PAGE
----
T+L India: Wildlife photography can be a lonely profession that requires hours of patience. How do you deal with this mentally?
Rathika Ramasamy: A passion for nature should be a prerequisite for wildlife photography. Sometimes, you won’t meet anyone in the woods for hours. In these hours one should enjoy the surroundings otherwise it will be very difficult. I love nature and feel lucky to be in the woods. I enjoy getting opportunities to see animals and be close to them. I see photography as a way to connect with Mother Nature. For me, it’s like meditation. I feel calm and focused. Being a nature lover, I don’t consider that a problem. Wildlife photography is not intended for those who cannot get away from the hustle and bustle of city life. I can manage up to 30 days!
T+L India: Tell us about some of your toughest shots in the wild. Where and how was it filmed?
Rathika Ramasamy: Photographing most birds requires a lot of walking. Choosing one tough shot is tough. One of the things that comes to mind is a few years ago when I was filming in Sikkim. I think we were 7000 to 8000 feet above sea level, trying to capture the Himalayas Monal. On the first day, we were 5,000 feet above ground level. After that, the oxygen levels also decreased. I also carried my 800m lens. We finally arrived only on the 4th or 5th day! The place didn’t have a proper hotel either. We weren’t sure if staying with the family would be dining or not, let alone a proper shower space! It was very stressful.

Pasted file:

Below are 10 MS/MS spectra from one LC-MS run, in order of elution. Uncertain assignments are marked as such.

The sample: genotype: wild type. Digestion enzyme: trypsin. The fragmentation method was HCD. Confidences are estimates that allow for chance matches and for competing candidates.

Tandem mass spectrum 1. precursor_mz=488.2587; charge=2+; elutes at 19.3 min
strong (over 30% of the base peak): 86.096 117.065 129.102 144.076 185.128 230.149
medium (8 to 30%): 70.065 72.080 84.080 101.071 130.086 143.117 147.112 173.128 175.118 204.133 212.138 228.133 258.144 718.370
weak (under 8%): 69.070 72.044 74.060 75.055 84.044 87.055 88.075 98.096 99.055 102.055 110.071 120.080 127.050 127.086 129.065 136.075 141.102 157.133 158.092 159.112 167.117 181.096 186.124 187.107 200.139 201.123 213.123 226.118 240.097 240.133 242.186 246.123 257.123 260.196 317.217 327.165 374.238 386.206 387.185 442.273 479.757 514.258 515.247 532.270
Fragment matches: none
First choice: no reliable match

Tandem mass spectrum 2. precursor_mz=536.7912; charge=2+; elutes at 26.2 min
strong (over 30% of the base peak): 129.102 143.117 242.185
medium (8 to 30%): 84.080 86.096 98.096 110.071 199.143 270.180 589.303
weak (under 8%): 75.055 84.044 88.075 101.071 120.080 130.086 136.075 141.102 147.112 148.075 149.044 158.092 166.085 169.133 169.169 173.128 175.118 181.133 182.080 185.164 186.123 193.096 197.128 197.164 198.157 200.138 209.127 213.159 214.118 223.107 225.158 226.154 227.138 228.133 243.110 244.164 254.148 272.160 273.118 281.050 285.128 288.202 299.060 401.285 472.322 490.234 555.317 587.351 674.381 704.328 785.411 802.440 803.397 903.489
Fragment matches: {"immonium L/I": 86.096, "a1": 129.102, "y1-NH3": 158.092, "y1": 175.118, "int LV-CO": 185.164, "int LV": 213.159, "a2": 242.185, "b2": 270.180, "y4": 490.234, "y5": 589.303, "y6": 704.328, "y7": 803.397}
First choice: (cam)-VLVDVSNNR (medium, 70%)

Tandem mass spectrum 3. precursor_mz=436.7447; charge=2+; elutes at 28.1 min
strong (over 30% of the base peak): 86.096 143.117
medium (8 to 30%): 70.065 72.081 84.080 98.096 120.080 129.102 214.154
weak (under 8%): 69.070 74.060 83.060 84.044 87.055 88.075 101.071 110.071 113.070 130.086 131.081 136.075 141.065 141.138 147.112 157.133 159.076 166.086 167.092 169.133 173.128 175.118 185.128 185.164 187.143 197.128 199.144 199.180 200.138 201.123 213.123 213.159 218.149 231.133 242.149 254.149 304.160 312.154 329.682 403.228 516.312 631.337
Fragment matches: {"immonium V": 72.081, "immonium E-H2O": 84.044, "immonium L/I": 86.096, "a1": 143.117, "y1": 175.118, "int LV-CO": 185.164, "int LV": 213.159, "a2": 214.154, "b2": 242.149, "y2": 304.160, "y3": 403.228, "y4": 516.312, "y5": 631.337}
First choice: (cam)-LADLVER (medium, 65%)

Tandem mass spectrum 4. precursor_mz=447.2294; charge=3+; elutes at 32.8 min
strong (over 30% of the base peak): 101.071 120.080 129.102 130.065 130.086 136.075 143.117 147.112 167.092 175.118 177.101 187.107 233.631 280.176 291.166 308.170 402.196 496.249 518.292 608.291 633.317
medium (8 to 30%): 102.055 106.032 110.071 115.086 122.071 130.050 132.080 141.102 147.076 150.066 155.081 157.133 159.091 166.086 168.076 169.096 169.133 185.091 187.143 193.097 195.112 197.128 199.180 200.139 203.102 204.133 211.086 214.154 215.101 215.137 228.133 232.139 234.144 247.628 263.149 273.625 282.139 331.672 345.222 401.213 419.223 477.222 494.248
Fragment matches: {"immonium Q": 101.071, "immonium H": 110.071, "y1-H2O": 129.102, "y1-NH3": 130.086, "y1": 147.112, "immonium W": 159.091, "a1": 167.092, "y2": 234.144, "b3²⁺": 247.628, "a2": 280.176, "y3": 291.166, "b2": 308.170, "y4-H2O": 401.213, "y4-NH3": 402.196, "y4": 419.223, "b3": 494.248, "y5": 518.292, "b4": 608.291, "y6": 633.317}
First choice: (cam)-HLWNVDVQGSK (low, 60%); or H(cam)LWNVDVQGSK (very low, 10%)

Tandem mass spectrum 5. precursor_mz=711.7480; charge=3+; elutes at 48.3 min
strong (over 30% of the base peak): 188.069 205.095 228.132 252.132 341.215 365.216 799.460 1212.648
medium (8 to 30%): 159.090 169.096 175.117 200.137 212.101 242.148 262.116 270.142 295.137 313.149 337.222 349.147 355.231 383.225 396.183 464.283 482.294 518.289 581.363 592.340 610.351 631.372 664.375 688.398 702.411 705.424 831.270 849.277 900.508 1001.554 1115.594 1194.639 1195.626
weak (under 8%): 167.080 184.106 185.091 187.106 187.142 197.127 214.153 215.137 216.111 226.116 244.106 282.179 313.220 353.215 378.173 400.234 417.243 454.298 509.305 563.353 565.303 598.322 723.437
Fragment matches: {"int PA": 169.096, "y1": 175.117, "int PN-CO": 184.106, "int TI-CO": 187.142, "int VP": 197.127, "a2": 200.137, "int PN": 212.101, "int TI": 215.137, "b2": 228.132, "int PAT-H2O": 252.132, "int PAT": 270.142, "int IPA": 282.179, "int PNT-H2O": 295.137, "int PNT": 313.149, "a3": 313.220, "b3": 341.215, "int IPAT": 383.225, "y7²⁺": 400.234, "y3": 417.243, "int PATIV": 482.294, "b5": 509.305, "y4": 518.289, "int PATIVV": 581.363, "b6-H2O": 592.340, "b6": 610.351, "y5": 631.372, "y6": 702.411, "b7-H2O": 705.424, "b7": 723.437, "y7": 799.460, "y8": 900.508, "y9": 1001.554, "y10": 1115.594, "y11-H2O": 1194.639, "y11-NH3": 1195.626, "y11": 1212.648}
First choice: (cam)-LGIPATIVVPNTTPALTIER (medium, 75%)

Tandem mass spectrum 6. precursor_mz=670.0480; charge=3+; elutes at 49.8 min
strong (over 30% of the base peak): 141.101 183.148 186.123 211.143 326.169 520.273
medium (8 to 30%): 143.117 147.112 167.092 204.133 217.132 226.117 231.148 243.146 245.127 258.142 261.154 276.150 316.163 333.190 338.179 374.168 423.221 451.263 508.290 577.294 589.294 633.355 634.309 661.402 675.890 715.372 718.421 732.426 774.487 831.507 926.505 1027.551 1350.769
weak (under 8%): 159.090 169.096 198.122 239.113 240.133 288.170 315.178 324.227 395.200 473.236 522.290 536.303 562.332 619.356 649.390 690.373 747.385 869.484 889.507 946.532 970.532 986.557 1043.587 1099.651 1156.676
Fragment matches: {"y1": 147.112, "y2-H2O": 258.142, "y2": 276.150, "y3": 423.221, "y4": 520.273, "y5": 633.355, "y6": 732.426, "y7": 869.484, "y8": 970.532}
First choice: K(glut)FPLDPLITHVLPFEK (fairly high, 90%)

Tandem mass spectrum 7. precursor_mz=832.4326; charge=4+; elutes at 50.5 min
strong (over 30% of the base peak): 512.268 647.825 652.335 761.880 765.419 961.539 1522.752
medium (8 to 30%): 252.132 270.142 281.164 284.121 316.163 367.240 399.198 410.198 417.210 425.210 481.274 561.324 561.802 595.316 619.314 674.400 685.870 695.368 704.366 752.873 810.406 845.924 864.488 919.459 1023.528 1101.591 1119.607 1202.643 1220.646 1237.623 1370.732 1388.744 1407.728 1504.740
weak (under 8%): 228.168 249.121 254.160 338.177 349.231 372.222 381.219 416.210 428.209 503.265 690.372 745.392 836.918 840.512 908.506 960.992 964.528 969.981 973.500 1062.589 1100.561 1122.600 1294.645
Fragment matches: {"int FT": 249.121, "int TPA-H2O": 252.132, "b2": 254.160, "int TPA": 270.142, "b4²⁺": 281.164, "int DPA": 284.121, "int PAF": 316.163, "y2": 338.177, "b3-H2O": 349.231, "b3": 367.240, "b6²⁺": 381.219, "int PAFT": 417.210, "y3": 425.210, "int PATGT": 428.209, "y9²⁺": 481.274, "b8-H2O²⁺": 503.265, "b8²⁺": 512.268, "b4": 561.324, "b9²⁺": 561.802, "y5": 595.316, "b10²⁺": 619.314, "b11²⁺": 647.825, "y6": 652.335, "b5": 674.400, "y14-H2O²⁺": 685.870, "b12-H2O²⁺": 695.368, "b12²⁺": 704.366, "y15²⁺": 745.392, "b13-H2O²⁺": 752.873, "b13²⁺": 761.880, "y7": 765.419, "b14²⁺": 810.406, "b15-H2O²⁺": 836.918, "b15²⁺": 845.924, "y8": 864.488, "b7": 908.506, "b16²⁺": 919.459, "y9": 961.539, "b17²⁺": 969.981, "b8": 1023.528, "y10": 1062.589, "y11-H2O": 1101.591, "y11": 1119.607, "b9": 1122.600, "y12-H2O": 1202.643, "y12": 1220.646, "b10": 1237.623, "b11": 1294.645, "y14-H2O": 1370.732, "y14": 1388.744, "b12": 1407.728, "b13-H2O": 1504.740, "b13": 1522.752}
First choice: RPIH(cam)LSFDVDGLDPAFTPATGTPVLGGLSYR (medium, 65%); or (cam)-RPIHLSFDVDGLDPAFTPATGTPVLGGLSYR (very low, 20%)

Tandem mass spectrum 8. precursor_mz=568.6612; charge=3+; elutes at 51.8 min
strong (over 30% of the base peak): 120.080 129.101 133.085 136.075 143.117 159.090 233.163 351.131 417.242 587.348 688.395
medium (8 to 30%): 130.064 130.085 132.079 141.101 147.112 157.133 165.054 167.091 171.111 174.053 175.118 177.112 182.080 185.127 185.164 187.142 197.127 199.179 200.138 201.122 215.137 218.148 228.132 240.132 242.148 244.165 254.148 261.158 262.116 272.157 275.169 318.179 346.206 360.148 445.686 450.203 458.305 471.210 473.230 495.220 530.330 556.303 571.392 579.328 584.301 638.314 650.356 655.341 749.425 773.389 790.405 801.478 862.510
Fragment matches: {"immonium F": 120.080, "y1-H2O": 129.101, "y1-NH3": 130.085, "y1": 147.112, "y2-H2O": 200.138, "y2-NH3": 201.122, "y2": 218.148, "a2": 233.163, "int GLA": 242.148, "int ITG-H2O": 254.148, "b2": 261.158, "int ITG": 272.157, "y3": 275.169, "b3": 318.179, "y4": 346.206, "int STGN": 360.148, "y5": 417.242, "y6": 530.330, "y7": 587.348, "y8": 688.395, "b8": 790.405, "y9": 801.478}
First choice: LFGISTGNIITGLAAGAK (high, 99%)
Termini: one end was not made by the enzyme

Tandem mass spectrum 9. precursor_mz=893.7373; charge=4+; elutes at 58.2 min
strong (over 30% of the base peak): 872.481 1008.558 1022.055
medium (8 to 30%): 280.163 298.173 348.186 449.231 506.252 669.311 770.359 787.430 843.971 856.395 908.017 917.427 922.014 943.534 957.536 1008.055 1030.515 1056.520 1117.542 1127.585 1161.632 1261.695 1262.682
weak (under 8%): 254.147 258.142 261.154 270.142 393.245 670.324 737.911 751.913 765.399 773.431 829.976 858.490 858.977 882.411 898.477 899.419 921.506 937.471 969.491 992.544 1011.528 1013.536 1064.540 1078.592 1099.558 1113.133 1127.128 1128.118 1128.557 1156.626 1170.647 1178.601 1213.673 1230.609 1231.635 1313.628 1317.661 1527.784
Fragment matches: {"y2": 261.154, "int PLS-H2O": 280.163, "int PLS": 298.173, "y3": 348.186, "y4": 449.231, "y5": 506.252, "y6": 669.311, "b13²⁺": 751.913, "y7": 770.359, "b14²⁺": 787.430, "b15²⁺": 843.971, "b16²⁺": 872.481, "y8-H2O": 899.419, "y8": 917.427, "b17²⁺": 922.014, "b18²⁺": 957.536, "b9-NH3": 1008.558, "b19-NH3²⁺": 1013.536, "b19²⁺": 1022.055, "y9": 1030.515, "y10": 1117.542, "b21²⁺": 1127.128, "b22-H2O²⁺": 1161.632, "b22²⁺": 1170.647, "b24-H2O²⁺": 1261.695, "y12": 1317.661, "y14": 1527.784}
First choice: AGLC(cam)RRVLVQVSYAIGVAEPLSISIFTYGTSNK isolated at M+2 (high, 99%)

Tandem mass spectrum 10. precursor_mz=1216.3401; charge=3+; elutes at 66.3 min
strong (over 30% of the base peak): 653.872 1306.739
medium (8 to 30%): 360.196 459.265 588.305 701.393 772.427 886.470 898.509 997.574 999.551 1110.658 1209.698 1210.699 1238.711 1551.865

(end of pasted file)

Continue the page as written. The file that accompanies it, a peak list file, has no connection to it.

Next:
T+L India: Have you encountered any difficult or scary situations while out in the wild? How do you ensure your safety?
Rathika Ramasamy: When we enter national parks and tiger reserves, it can be challenging. We need to sign compensation bonds on the safari booking. It is a model that says that if anything happens inside the forest, the government is not responsible. At the end of the day, we’re dealing with wild animals.